I’ve read the Huygens book again and in fact he does recognise that it’s most unlikely there are inhabitants on the Moon, due its dryness and no atmosphere. When he talks of the sights the inhabitants can see, he says the view both from our Moon and from other solar system moons, “must occasion great many very pretty, wonderful sights to their Inhabitants, if they have any: which is very doubtful, but may for the present be suppos’d …” and then goes on to describe what they would see were they to exist.So I apologies to Huygens and will rewrite the post of a few days ago. I'm still disappointed by the way and shall explain why.
Friday, July 2, 2010
This is one of the stories I tell Martha. I've decided to write these stories down, sell them, and get rich. Feel free to tell me if you think this is (a) a likely or (b) an unlikely outcome. This particular story starts with …
When God had finished making the world and had rested – which by the way he did on Saturday – he brought all the animals to Adam to name. Whatsoever name Adam called a particular animal, that would be its name always.
At this juncture, there's an opportunity for endless diversion where I describe an animal and Martha says what Adam called it – big yellow cat with a mane – Lion! Huge grey animal with legs like tree trunks and the biggest nose Adam had ever seen - Elephant! In fact we normally don’t get past this point in the story. I've written an unfinished draft see it here.
Wednesday, June 30, 2010
I won't see Newsnight tonight, or any night for that matter as I rarely watch TV, but the Newsnight newsletter tells me that the one phrase from the Tory handbook on crime-fighting that no-one ever forgets is, arguably, Michael Howard's mantra that 'prison works'.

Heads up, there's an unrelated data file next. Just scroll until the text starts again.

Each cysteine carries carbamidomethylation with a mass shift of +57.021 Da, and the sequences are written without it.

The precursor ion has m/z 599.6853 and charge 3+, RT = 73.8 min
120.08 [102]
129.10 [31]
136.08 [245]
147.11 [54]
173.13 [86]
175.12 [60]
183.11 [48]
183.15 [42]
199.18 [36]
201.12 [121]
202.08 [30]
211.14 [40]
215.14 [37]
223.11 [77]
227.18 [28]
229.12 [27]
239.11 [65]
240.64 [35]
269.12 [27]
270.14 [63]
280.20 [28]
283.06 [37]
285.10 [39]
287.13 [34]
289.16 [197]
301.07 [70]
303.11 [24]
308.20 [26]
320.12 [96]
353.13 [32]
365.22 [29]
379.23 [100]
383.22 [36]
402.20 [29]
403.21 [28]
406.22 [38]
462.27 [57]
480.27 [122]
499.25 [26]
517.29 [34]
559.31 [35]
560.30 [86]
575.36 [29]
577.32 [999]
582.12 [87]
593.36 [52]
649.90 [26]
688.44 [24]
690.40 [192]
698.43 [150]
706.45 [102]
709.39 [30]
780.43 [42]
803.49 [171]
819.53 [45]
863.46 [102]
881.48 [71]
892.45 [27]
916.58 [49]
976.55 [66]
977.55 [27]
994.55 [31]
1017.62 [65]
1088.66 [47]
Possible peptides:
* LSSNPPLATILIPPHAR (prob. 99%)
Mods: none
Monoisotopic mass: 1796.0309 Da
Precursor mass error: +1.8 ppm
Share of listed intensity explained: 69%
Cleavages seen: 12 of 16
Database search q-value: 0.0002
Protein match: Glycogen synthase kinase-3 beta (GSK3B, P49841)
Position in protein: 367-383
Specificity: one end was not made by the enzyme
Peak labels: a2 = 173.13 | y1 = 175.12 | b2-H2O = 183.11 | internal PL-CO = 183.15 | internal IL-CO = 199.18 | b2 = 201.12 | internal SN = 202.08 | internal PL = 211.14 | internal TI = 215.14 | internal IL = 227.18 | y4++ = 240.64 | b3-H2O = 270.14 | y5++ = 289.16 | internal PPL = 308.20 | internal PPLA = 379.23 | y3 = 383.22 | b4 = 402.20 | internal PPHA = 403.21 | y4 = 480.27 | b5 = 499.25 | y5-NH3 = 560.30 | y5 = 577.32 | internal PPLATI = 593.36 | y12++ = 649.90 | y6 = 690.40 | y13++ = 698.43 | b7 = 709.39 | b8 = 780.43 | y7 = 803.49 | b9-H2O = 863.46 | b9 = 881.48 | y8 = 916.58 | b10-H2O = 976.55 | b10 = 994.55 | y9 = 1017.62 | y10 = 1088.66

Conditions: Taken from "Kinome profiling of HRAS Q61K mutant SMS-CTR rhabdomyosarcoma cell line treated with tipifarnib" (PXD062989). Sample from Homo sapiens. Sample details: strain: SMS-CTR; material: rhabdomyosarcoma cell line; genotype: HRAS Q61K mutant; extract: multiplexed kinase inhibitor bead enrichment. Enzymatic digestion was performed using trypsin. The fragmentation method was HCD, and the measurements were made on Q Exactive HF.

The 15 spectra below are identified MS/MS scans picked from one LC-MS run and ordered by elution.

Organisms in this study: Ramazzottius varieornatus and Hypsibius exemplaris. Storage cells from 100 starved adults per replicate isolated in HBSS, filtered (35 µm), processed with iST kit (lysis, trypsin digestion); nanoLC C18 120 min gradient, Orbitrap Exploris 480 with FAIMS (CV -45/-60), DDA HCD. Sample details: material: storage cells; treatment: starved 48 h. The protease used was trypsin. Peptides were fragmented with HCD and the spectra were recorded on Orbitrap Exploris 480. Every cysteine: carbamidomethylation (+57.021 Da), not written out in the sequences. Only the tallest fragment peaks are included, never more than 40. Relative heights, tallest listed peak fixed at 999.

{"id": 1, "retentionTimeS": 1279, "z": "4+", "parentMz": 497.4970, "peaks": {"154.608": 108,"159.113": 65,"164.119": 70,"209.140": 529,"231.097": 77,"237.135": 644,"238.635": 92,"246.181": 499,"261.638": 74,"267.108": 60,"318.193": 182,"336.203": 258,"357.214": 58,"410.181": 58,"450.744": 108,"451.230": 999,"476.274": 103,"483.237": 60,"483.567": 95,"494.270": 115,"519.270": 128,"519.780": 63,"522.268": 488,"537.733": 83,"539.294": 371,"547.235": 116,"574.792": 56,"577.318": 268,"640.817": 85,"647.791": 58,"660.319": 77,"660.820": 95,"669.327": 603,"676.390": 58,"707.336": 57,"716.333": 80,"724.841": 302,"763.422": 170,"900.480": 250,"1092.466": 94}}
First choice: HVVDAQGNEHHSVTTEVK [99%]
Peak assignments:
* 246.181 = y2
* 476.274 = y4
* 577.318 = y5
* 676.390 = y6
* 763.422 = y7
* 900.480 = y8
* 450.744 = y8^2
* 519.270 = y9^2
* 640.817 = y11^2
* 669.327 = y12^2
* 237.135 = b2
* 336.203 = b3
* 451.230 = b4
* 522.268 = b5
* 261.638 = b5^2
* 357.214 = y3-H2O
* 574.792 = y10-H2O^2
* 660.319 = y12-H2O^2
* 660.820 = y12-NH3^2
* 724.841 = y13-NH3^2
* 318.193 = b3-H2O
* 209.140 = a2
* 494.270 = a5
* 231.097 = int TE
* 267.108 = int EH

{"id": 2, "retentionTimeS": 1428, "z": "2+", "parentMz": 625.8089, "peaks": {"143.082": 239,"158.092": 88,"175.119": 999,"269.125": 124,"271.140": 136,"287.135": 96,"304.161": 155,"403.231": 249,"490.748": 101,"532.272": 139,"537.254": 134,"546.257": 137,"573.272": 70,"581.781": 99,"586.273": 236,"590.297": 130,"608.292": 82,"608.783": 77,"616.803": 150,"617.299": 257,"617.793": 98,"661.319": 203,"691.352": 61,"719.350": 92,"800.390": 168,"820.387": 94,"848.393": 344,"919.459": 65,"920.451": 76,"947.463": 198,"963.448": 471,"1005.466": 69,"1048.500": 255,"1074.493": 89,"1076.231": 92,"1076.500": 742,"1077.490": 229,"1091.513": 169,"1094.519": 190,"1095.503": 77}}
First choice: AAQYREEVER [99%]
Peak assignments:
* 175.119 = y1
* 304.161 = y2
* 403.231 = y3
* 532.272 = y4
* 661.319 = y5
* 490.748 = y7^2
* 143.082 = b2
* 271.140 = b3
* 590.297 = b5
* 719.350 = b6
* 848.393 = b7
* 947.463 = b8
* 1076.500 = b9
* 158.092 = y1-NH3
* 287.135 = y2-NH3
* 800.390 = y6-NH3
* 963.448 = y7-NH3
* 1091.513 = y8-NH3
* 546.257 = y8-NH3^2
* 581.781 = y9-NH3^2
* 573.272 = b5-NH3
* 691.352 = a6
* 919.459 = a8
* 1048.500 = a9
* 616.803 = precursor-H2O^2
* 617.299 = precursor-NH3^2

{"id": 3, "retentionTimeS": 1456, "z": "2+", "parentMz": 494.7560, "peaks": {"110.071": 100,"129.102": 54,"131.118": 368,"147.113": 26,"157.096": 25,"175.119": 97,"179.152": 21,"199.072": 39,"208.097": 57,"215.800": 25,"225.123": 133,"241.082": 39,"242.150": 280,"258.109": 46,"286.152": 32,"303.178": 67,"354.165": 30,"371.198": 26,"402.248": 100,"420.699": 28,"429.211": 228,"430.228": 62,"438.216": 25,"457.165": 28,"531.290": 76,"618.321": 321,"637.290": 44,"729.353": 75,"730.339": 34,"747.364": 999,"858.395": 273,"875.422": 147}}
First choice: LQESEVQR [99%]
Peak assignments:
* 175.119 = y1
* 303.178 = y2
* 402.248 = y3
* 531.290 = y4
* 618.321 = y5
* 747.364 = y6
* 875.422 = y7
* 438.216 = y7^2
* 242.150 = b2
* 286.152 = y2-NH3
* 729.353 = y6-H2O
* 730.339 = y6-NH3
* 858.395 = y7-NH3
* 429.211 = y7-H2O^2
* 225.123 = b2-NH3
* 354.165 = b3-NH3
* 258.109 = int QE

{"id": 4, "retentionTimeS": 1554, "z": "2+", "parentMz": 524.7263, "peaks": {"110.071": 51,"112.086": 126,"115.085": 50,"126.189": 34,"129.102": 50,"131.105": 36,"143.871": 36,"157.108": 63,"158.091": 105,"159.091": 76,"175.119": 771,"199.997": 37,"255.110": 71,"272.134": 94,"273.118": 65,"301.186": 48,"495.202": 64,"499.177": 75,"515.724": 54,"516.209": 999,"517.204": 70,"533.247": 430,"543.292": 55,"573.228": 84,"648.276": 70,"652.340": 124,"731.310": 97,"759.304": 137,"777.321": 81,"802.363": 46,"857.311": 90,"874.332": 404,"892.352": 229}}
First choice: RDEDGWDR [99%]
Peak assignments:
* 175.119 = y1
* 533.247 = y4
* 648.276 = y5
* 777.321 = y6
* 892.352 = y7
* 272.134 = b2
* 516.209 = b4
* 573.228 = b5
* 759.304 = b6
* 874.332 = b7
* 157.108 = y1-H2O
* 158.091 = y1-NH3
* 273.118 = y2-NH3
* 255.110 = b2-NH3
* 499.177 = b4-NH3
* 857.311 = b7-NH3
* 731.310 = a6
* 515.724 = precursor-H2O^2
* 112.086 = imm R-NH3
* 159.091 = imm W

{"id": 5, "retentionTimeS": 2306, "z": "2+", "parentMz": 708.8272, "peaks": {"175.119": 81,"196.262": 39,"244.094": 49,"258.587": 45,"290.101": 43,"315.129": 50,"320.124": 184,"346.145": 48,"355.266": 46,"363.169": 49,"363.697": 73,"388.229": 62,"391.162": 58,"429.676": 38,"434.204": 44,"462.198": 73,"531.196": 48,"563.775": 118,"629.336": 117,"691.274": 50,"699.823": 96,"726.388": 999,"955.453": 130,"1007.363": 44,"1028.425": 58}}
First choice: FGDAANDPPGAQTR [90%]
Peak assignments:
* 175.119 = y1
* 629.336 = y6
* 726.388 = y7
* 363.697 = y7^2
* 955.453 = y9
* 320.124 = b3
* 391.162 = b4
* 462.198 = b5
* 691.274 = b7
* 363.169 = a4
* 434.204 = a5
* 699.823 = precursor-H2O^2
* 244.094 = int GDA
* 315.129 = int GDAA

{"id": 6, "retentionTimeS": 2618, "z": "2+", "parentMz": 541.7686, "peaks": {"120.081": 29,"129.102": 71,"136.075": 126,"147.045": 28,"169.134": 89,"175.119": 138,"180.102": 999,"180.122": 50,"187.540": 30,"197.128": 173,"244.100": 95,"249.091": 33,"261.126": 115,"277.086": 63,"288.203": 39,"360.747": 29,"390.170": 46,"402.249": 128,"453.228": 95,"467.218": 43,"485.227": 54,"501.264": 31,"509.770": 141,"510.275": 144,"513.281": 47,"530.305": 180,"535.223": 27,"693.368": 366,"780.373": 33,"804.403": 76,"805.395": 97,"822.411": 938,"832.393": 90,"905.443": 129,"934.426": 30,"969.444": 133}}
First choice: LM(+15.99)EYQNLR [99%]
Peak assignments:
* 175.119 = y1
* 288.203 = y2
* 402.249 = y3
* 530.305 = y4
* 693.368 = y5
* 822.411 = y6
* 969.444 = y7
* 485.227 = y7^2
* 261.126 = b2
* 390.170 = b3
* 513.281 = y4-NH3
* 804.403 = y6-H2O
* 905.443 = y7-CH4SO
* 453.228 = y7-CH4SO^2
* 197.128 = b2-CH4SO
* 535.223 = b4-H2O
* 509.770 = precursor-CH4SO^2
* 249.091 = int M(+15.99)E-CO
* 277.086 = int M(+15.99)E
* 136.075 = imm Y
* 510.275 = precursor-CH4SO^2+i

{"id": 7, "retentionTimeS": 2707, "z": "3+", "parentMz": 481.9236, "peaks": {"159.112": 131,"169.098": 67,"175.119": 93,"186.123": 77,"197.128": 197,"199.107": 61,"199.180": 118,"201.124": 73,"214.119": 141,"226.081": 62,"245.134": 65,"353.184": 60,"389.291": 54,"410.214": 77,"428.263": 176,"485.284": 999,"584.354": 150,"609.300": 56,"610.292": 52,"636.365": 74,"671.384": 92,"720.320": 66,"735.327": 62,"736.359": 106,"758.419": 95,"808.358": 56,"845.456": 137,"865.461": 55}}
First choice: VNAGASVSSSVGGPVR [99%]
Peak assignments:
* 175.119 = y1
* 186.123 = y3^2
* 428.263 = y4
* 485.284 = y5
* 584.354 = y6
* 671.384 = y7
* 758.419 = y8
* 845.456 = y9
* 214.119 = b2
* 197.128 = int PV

But that was old Tory, it says, and today Justice Secretary Ken Clarke has torn up the handbook and called short term sentences an expensive failure. He accuses previous Labour home secretaries of building up the prison population with 'a chequebook and a copy of the Daily Mail'.
This is a real Nixon in China moment. When was the last time a Labour politician dared to deride the Daily Mail?
Tuesday, June 29, 2010
Is this the earliest instance of a scientist advocating tidal power as an alternative to burning fossil fuels?
A book published in London in 1874 calls attention to “the stupendous reservoir of power that the tidal waters constitute, a form of power which has not as yet been sufficiently called into operation, but which may be invoked by-and-by, when we have begun to feel more acutely the consequences of our present prodigal use of the fuel that was stored up for us by bountiful nature ages upon ages ago.”
The book is “The Moon: considered as a planet, a world, and a satellite” by James Nasmyth & James Carpenter.
Other benefits of tides are that they clean the ocean shores, and move ships up and down the Thames which otherwise would consume steam. For the port of London alone, the authors claim this represents a money value “reckoned in millions sterling, seeing that if our river was tideless all transport would have to be done by manual or steam power”. (p 188).
I read this book in the British Library on 21st June. It contains amazing illustrations of the Moon which you could swear were taken from an orbiting satellite but which are actually photographs of clay models, themselves based on drawings made in the course of 30 years of observing.